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More Q's about surface finish.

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Robin Graham24/07/2021 22:42:40
866 forum posts
258 photos

This is a bit of an academic question really, but I am intrigued.

Facing off a 2" brass bar this evening I noticed this pattern:

facingbrass_01.jpg

It's not a great photo (best I can do with my 'phone) but you will perhaps be able to see five distinct 'zones' going in from the circumference to the centre. The boundaries are very well defined - it's not at all like the effect one sees with tool chatter or that sort of thing.

I did wonder if it might be purely an optical effect - at certain angles there are diffraction patterns:

facingbrass_02.jpg

which seem to coincide, roughly at least, with the 'zones'

I'd be interested to hear any opinions.

The question is academic because the part will eventually be polished, but I'd like to know what's going on.

Robin.

William S24/07/2021 23:07:01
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67 forum posts
307 photos

I believe this may explain: The Whitaker ring(bottom paragraph)

d70d2694-f037-4256-abfc-4f0bda660a48.jpeg
a3565c86-7a93-4ae4-bb6a-ef8f5dce0052.jpeg

Source: Workshop Technology Part three, W.A.J. Chapman 1965 reprint.

Michael Gilligan25/07/2021 08:18:41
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18734 forum posts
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Very interesting reference, William … Thanks yes

MichaelG.

Martin Kyte25/07/2021 09:37:37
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2536 forum posts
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Thats something I didn't know.

So Why 5 zones instead of just one. The book reference is for steel and this is brass?

The other thing that changes apart from surface speed is the approach curve of the material ahead of the tool tip. Much tighter in the centre and wider at the outside. Purely from an observational point of view surface finish has a lot to do with the way the material curls off the tip. I have watched steel chips when straight turning flip from being thrown out behind the tool tip to ahead with a direct change in surface finish. You would expect that finish would be affected by the way the chip is sheared from the stock and also any subsequent scuffing of the swarf against the finished surface. With Brass as the chip comes of in a sucsession of small 'flakes' for there to be some high speed variation in the force on the cutting tip which would vary with the chip size, again a function of the changing speed and dynamic motion of the surface as the radius is reduced.

All of the above is purely my speculation so I'm happy to be "put right' by more informed metallurgists.

regards Martin

Bob Stevenson25/07/2021 10:19:42
548 forum posts
7 photos

Vibration...or, more accurately, the various stages of resonance of the system.

old mart25/07/2021 17:23:16
3316 forum posts
203 photos

When using the Smart & Brown model A at the museum years ago when it had a very worn cross slide screw and nut, everything which was faced off had pronounced ripples. Since replacing the leadscrew with a new one and having two nuts set up for antibacklash which is set at 0.001" the ripples have dissapeared. I doubt whether that lathe could produce the quality of facing that yours can to reveal that rare effect.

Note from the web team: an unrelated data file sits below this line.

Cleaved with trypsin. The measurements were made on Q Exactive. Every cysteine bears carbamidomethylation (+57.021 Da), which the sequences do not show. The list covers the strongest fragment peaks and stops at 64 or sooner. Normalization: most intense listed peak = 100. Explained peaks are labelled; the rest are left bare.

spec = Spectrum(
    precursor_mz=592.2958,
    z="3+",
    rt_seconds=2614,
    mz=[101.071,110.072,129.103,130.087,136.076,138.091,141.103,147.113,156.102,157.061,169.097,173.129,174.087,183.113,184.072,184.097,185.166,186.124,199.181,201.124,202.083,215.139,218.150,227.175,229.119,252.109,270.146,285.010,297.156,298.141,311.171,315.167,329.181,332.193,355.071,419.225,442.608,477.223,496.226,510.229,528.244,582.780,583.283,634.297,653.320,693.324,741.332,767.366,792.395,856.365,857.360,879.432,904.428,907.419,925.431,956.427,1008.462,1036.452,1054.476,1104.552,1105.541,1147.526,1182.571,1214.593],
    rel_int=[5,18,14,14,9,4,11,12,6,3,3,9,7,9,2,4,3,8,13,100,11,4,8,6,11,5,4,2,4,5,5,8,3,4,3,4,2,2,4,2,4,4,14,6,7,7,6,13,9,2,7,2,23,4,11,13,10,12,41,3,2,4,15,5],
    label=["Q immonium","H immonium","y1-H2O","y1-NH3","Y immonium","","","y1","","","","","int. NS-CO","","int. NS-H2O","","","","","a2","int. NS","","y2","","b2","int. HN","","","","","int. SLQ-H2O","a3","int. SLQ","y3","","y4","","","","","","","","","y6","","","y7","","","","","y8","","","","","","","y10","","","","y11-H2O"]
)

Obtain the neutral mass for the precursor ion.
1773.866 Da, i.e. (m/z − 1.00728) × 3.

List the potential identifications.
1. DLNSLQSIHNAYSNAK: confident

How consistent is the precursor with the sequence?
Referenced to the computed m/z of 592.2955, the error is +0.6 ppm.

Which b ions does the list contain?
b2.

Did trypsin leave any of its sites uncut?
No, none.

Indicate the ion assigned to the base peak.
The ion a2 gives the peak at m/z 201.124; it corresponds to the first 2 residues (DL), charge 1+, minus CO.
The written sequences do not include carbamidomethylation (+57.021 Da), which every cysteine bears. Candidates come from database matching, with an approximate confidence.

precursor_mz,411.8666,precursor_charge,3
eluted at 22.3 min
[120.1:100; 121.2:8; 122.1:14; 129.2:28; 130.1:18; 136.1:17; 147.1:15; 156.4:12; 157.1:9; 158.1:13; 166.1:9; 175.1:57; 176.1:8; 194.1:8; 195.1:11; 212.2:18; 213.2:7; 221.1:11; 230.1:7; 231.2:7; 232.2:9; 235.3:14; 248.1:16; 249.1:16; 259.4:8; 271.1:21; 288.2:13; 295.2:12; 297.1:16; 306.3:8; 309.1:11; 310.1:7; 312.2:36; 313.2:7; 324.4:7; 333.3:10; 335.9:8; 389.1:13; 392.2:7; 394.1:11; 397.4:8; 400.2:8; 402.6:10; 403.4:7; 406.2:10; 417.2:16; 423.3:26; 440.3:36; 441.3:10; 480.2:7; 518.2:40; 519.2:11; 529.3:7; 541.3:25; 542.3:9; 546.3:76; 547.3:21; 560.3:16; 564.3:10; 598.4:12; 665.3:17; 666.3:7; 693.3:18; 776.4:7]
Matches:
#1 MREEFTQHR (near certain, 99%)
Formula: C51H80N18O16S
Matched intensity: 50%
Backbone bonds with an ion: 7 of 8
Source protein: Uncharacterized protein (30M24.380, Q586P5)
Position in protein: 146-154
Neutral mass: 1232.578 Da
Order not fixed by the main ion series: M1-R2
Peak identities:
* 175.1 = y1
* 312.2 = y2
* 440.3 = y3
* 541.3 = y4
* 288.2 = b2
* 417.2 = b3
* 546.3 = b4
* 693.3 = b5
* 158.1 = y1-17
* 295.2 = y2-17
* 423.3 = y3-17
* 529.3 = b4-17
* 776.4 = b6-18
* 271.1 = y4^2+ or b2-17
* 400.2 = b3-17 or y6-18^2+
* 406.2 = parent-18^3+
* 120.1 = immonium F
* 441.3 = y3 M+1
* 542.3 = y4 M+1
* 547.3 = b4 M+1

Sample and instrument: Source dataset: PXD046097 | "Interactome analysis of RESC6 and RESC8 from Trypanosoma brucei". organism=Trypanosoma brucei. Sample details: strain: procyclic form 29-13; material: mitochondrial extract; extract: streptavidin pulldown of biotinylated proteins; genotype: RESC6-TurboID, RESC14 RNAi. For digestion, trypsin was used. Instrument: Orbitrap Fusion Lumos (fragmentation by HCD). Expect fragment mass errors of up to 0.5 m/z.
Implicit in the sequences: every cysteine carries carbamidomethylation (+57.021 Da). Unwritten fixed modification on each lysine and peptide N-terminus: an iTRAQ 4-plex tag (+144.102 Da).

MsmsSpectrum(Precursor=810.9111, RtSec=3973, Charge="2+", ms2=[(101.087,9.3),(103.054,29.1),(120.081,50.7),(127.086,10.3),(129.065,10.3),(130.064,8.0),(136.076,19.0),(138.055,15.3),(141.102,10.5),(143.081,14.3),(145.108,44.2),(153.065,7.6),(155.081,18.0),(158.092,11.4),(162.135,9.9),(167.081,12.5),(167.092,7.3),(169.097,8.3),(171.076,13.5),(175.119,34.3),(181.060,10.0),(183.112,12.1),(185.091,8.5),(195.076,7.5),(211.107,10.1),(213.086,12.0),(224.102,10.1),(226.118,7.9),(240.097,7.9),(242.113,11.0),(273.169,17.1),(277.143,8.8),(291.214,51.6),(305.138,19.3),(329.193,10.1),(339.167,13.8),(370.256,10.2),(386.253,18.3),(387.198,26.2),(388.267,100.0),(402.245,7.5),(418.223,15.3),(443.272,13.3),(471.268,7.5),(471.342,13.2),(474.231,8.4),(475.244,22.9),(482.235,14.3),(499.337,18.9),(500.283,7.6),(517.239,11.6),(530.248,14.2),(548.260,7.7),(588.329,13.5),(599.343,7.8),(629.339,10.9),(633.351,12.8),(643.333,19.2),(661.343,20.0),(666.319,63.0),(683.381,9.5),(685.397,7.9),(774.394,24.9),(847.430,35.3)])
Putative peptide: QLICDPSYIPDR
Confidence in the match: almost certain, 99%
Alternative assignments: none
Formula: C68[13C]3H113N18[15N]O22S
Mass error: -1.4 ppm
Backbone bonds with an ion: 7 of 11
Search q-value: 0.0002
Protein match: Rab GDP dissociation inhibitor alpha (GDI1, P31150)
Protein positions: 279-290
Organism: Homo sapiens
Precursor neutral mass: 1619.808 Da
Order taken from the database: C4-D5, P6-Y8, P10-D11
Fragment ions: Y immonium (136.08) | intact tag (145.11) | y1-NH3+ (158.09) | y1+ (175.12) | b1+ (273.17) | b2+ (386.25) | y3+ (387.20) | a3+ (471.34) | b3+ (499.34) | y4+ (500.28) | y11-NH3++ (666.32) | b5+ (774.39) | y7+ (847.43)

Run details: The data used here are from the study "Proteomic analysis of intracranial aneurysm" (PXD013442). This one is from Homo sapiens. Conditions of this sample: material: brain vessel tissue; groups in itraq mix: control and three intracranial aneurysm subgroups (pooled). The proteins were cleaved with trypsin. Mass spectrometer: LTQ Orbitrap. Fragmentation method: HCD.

A modern cnc lathe would have some compensation for tool speed, cutting radius and feed rate.

I wonder if the effect would still be there if a little WD40 was used during the facing?

Edited By old mart on 25/07/2021 17:26:03

Edited By old mart on 25/07/2021 17:27:09

Edited By old mart on 25/07/2021 17:31:00

Michael Gilligan25/07/2021 17:40:20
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18734 forum posts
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Posted by Robin Graham on 24/07/2021 22:42:40:

facingbrass_02.jpg

I'd be interested to hear any opinions.

.

That second photo is particularly disconcerting, because it looks like a rainbow … with the sequence of colours inverted.

MichaelG.

pgk pgk25/07/2021 18:25:26
2298 forum posts
293 photos
Posted by Michael Gilligan on 25/07/2021 17:40:20

.

That second photo is particularly disconcerting, because it looks like a rainbow … with the sequence of colours inverted.

MichaelG.

It's what happens using a very long lens - doppler effectdevillaugh

pgk

Howard Lewis25/07/2021 21:48:21
5237 forum posts
13 photos

It may well be an optical effect, relating to the wavelength of the colour visible in each band and the physical sizes of the grooves on the surface of the material. A result of the light being reflected minutely different distances, to cause interference patterns..

Howard

Michael Gilligan25/07/2021 22:38:10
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18734 forum posts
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There is no real reason to assume that the groove size varies, Howard

A diffraction grating will produce the full visible spectrum from white light.

MichaelG.

.

Refhttp://www.vikdhillon.staff.shef.ac.uk/teaching/phy217/instruments/phy217_inst_grating.html

The photo at the bottom of that page ^^^ is an excellent illustration.

Edited By Michael Gilligan on 25/07/2021 23:01:57

Bill Pudney26/07/2021 01:30:46
559 forum posts
24 photos

I suppose this is vaguely related, apologies if it isn't. Where I used to work they took great pride in their optical manufacturing capabilities. The prize piece of equipment was a diamond turning machine. It was used to generate mirrors, concave, flat and convex from aluminium. The surface finish was optically superb (apparently "cock on" is a term used by optics dudes.........much used in regards to the DTM). Usually machined al. alloy is very prone to micro damage from fingerprints and similar, but the DTM generated surface was not.....so I was told.